Two Stanislaus County women infected with the West Nile virus are the first confirmed human cases in California this year, local and state health officials said Friday.
The state Department of Public Health said Friday that the women were identified after donating blood. A routine screening by the blood bank discovered the illness.
Both women developed symptoms, but they are recovering without hospitalization.
Last month, two dead birds found in west Ceres were reported to the state's West Nile virus hot line and tested positive for the mosquito-borne illness, Stanislaus County officials said.
"West Nile virus, unfortunately, is here to stay," said Dr. John Walker, public health officer for Stanislaus County. "It's not like our whooping cough epidemic, where it comes and goes. (West Nile virus) is within our bird population, and it's going to cycle probably every year."
He said 14 people are known to have been stricken with the virus last year in Stanislaus County. In 2008, 18 people in the county were infected. The virus first surfaced in the county in 2004.
A third positive blood donor was reported in Madera County. The individual has not developed symptoms so it is not considered a case of West Nile virus.
Last week, officials reported that they found West Nile virus in southern San Joaquin County in positive tests of mosquitoes. The virus was detected in the Division Road area southeast of Tracy and south of Manteca, according to the San Joaquin County Mosquito and Vector Control District.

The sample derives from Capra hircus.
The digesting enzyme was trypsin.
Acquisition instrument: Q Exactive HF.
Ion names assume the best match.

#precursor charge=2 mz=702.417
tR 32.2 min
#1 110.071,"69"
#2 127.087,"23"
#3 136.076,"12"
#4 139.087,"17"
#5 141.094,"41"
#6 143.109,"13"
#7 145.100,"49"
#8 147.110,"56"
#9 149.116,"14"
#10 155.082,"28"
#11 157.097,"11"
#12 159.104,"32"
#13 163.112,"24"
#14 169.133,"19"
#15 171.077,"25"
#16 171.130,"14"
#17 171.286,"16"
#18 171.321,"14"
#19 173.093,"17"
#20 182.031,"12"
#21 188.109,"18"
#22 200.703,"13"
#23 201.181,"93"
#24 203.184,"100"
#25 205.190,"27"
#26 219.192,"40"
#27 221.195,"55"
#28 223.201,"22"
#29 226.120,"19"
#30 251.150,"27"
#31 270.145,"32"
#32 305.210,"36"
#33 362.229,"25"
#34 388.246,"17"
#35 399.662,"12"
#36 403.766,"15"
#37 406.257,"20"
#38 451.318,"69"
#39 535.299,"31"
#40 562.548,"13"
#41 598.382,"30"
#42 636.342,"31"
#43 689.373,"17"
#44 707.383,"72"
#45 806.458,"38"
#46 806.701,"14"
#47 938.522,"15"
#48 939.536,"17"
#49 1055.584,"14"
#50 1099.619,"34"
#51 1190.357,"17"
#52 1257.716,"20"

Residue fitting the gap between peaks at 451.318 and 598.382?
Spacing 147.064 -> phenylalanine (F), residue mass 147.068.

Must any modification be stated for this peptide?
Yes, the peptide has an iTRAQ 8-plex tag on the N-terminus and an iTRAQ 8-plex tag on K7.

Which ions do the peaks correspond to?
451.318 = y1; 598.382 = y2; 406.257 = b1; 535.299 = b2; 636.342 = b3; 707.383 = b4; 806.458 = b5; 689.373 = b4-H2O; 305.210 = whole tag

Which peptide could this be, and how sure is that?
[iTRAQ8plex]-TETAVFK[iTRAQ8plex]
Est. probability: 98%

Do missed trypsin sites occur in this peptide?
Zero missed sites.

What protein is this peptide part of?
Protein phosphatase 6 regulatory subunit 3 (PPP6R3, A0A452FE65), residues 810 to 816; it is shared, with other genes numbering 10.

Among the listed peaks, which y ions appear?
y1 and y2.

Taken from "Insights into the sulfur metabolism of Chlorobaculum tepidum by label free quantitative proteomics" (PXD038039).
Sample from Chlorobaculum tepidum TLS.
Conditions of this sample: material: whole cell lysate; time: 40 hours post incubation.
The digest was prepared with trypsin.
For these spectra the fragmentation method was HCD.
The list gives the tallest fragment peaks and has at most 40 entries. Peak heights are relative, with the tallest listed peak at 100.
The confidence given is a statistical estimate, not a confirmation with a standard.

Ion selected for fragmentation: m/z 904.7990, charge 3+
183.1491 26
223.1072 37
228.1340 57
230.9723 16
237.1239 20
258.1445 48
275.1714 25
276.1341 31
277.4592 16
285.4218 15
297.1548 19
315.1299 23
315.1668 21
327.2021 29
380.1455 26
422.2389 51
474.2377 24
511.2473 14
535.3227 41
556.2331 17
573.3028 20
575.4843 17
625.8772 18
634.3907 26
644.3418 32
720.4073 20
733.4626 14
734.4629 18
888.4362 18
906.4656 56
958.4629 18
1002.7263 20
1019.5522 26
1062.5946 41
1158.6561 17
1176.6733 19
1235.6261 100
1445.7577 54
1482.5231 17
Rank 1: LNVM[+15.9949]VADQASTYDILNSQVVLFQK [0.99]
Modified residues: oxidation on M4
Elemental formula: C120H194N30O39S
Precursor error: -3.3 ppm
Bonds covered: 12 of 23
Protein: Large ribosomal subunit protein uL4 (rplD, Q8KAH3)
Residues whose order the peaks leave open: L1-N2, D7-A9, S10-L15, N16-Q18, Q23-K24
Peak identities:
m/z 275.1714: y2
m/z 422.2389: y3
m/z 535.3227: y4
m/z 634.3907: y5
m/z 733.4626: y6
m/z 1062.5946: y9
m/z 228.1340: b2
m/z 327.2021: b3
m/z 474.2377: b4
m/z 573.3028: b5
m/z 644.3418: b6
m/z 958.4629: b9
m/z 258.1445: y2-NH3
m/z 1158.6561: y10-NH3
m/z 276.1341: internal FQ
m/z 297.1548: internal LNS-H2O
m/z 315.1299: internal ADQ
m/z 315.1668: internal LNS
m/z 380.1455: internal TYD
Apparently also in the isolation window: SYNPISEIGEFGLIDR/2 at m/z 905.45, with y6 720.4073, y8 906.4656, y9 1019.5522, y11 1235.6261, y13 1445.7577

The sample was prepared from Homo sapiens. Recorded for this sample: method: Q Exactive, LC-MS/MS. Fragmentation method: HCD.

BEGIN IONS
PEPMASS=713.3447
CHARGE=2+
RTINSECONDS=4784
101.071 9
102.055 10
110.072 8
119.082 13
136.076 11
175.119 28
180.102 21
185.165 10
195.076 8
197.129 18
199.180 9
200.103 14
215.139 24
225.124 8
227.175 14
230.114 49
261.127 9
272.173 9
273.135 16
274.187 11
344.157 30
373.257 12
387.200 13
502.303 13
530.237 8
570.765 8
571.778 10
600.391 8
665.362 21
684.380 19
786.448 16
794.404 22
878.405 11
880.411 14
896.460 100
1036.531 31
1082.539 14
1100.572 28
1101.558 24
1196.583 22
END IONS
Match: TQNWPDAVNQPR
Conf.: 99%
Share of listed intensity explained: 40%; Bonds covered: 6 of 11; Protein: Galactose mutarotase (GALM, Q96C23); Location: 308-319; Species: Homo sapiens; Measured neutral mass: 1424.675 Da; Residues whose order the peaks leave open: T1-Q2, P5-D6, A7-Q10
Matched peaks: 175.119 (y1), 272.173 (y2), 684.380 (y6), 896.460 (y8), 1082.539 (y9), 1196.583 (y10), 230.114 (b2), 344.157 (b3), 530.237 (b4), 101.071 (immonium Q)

Mosquito bites are the most common route of West Nile virus infection. Health officials warn people to drain areas of standing water when possible and take precautions to avoid mosquito bites.
"It's very important for people to protect themselves, especially at dusk and at dawn," Walker said. "With the Stanislaus County Fair starting, people should put on insect repellent every evening and every night."
The two Stanislaus County cases put 2010 ahead of the pace from last year, when there were zero human cases through July 15, state officials said.
Overall, there were 112 cases in the state last year, including four that turned fatal. The 2009 case total was well off the 2008 mark of 445.
Heading into this week, there were 10 human cases nationwide, with Colorado (three) and Georgia (three) setting the pace. Arizona, Mississippi, North Dakota and South Dakota each reported one case through July 13.
To date, the virus has been detected in 19 California counties in 52 dead birds; 107 mosquito samples; six sentinel chickens, which are used in rural parts to detect West Nile virus and other mosquito-borne diseases; and one squirrel, state officials said.
"With the first confirmed human illnesses from West Nile virus this year, we are intensifying our surveillance for the virus with the help of all counties," said state Department of Public Health Director Dr. Mark Horton in a news release. "The most important step people can take to prevent West Nile virus infection is to protect themselves from being bitten by a mosquito."
Bee staff writer Rosalio Ahumada can be reached at firstname.lastname@example.org or 578-2394.